If you’re working hard to get your business locations listed on the Google Local 3-Pack, you know how heartbreaking it is to be outranked by a spam listing. Fortunately, there are ways to fight back against fake listings, fake reviews, and other spam symptoms that keep your Google My Business pages from reaching their potential. But before we explore the most effective remedies, we first have to ask ourselves…
What is local listings spam?
In our experience, there are three types of spam most common on Google My Business. Once you learn how to identify the tell-tale signs—and understand how each type can affect your business—the fightback can begin.
These are listings for businesses that either don’t exist at all or do exist but have no physical location or service area. They may be fake places of businesses using a mailbox or virtual office to qualify for GMB listings. Although they’re supposed to be staffed during the hours of operation listed on their profiles, they are often empty.
We also see people using multiple home addresses in order to create multiple false listings. Most commonly this is done by lead-generating companies that sell their leads to real businesses.
Keyword stuffing is the practice of adding several descriptive keywords into a business name and/or description which are not part of the real-world business. For example, a business named “Crystal Law Firm” may spin its GMB name into “Crystal Divorce & Family Law Attorneys in Orange County”. This has been a surprisingly effective local SEO tactic, but Google is taking steps to combat keyword stuffing—thanks, in part, to other local businesses reporting it.
Phoney or biased reviews
This is one of the most common types of spam in listings and also one of the hardest to resolve. Not only can fake positive reviews be purchased by shady businesses, but upstanding businesses may suffer from fake negative reviews through no fault of their own.
In total, there are four types of positive reviews that go against Google’s Terms of Service: gated reviews (i.e. “cherry picked”, where real customers are selectively solicited to leave glowing reviews); non-customer reviews, such as those made by employees or other peers; reviews obtained from other businesses by offering to leave them a positive review in return; and any review that has been incentivized.
On the other side of the coin, there are also different kinds of negative reviews that fall foul of Google’s terms, including: reviews for the wrong (i.e. misidentified) business; biased reviews, such as those left by someone who promotes a competing business; reviews that are motivated by a controversial news story; and reviews on multiple locations of the same business regarding an experience at a single location.
So how do you fight back against GMB spam?
If you think you have found a spam listing or fraudulent reviews, your first act should always be to alert your dedicated DAC account rep! As Google partners, we’re able to take quick, decisive action to remedy any kind of local search issue.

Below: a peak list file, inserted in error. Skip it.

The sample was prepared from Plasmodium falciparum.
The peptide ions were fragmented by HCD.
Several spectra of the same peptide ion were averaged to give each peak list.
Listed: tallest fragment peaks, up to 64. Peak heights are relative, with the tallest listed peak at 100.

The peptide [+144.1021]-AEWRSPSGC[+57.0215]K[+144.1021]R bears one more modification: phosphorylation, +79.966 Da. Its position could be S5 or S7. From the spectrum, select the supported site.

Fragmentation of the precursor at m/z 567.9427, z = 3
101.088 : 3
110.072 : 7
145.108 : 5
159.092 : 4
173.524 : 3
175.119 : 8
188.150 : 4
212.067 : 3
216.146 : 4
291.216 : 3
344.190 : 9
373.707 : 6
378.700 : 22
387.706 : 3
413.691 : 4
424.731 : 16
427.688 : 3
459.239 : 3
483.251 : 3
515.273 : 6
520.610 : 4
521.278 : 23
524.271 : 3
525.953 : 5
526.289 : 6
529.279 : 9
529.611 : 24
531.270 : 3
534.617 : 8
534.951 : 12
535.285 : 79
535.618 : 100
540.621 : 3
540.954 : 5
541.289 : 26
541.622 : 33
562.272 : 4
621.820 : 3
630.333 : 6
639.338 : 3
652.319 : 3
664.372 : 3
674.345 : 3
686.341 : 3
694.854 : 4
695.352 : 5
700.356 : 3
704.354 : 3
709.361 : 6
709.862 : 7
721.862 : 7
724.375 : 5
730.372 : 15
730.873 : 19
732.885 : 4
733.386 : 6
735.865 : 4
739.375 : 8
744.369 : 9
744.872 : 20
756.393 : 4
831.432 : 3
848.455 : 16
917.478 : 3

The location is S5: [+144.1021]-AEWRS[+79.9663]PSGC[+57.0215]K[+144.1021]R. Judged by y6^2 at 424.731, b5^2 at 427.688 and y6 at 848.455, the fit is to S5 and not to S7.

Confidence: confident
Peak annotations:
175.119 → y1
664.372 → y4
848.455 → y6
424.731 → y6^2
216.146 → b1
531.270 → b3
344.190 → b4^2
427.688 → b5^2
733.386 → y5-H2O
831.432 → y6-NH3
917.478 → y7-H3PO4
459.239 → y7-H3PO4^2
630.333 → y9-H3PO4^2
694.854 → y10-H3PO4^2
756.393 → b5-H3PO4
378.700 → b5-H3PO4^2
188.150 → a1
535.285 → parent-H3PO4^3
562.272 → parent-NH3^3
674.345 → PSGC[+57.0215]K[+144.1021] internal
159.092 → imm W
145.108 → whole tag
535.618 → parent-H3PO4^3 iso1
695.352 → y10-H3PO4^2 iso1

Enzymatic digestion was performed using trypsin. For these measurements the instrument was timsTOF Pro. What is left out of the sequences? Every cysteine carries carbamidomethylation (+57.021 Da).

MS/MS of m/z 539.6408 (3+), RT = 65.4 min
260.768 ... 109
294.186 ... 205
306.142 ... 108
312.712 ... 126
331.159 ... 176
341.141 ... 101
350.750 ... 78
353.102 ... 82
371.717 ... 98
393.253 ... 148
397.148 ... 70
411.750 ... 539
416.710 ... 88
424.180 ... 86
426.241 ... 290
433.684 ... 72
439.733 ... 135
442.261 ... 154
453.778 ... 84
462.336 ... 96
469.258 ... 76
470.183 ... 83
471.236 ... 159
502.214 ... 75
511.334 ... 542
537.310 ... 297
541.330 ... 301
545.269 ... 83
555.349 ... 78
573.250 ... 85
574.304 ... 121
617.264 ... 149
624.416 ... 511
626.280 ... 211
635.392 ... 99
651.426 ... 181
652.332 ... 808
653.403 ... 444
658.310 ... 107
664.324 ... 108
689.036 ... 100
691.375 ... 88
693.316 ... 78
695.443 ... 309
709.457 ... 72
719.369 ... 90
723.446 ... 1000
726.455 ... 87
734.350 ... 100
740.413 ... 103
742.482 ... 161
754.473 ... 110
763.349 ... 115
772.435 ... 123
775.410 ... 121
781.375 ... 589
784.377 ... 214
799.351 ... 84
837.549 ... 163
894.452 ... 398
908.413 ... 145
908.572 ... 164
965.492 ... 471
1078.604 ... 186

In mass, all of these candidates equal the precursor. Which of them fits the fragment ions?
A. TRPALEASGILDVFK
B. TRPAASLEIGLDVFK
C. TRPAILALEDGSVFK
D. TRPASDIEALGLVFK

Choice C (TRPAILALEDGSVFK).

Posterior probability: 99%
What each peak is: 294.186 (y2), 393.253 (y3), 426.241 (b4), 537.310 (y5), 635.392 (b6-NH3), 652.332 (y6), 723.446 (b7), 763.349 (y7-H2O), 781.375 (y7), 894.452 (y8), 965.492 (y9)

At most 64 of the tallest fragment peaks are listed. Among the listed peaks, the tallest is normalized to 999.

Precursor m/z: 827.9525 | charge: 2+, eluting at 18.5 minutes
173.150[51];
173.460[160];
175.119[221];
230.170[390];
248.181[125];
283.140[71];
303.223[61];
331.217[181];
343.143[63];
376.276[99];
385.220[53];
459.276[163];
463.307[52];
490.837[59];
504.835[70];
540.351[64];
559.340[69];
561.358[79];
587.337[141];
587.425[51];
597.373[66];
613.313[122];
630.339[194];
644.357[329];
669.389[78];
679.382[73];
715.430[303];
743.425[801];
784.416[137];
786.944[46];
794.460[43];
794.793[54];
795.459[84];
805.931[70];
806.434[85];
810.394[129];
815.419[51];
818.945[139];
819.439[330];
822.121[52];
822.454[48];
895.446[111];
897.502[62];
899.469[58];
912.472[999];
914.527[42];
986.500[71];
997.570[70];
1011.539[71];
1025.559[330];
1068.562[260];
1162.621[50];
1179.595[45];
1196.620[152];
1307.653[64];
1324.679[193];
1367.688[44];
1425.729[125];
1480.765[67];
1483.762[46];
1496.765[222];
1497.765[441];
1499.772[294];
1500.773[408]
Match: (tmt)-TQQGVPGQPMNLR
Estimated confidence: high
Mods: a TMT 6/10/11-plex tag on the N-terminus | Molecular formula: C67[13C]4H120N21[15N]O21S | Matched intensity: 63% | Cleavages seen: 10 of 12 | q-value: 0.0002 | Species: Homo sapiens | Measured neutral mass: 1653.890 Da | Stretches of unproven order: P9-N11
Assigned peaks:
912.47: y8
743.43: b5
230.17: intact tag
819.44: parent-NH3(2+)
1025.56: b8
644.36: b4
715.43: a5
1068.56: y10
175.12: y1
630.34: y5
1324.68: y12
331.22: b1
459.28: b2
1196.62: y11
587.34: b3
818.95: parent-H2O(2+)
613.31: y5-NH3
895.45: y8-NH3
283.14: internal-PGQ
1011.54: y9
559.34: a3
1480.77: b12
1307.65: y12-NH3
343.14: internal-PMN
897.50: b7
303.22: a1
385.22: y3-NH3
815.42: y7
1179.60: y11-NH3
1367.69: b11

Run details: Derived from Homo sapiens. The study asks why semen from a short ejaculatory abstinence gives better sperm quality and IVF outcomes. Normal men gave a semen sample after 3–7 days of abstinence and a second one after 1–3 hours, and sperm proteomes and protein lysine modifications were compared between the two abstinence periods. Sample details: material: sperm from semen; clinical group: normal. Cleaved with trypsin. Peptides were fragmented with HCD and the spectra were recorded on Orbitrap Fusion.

But if you’re not a DAC client, don’t worry: here are four simple ways you can fight back against local listings spam yourself.
Make public edits and flag reviews
You can publicly edit an inaccurate, keyword-stuffed listing or report the listing if it is spam. This works best for locations that have not been claimed, but edits and reports are reviewed by Google whether or not a business listing is claimed. Fortunately, fake reviews are normally fairly easy to detect, so simply flagging them on your own is often an effective way to kick-start the removal process.
Respond to fake reviews
If your business has attracted fake negative reviews, you can respond to them in order to signal to your prospects and customers that a) the review is false and b) you’re working towards having it removed. Of course, responding to negative reviews—whether or not they’re legitimate—is something you should be doing anyway (and if it’s proving to be too frustrating and time-consuming, our TransparenSEE dashboard might be just the solution you need.)
Report spam in Google’s forum
Posts in the Google My Business Community are often investigated by Google themselves. However, this forum is actually run by volunteers, which means response times can vary—and some threads may never receive an official response. So it may be worth trying to tackle some issues with the help of this community, but, again, your best bet is to reach out to your DAC account rep.
Report it on Twitter or Facebook
You can direct-message Google My Business on Twitter or Facebook if you want to report a spammer or competitor that is breaking the rules. As a private channel, direct messaging will ensure you’re not outed as the whistle-blower—but that confidentiality also means you may not be notified if and when the case is resolved. Check back in a few weeks to see if the listing you reported is still an issue, and remember that you can only contact GMB via phone or chat if the issue pertains to your own listings.
A human solution for a human problem
It’s never been more important to keep your online listings in good health, whether it’s by proactively maintaining them or by trying to level the uneven playing field imposed upon them. But it’s a slow, grinding task to redress the kind of complex, pervasive issues that even Google fails to detect and prevent.
Instead, people are key. When spam slips through all technological safeguards, a strong human element—and constant, ongoing vigilance—is the only way to restore parity and get your local SEO back on track. That’s exactly what you’ll find with our unique Active Management approach to local listings. Want to know how we do it? Contact DAC.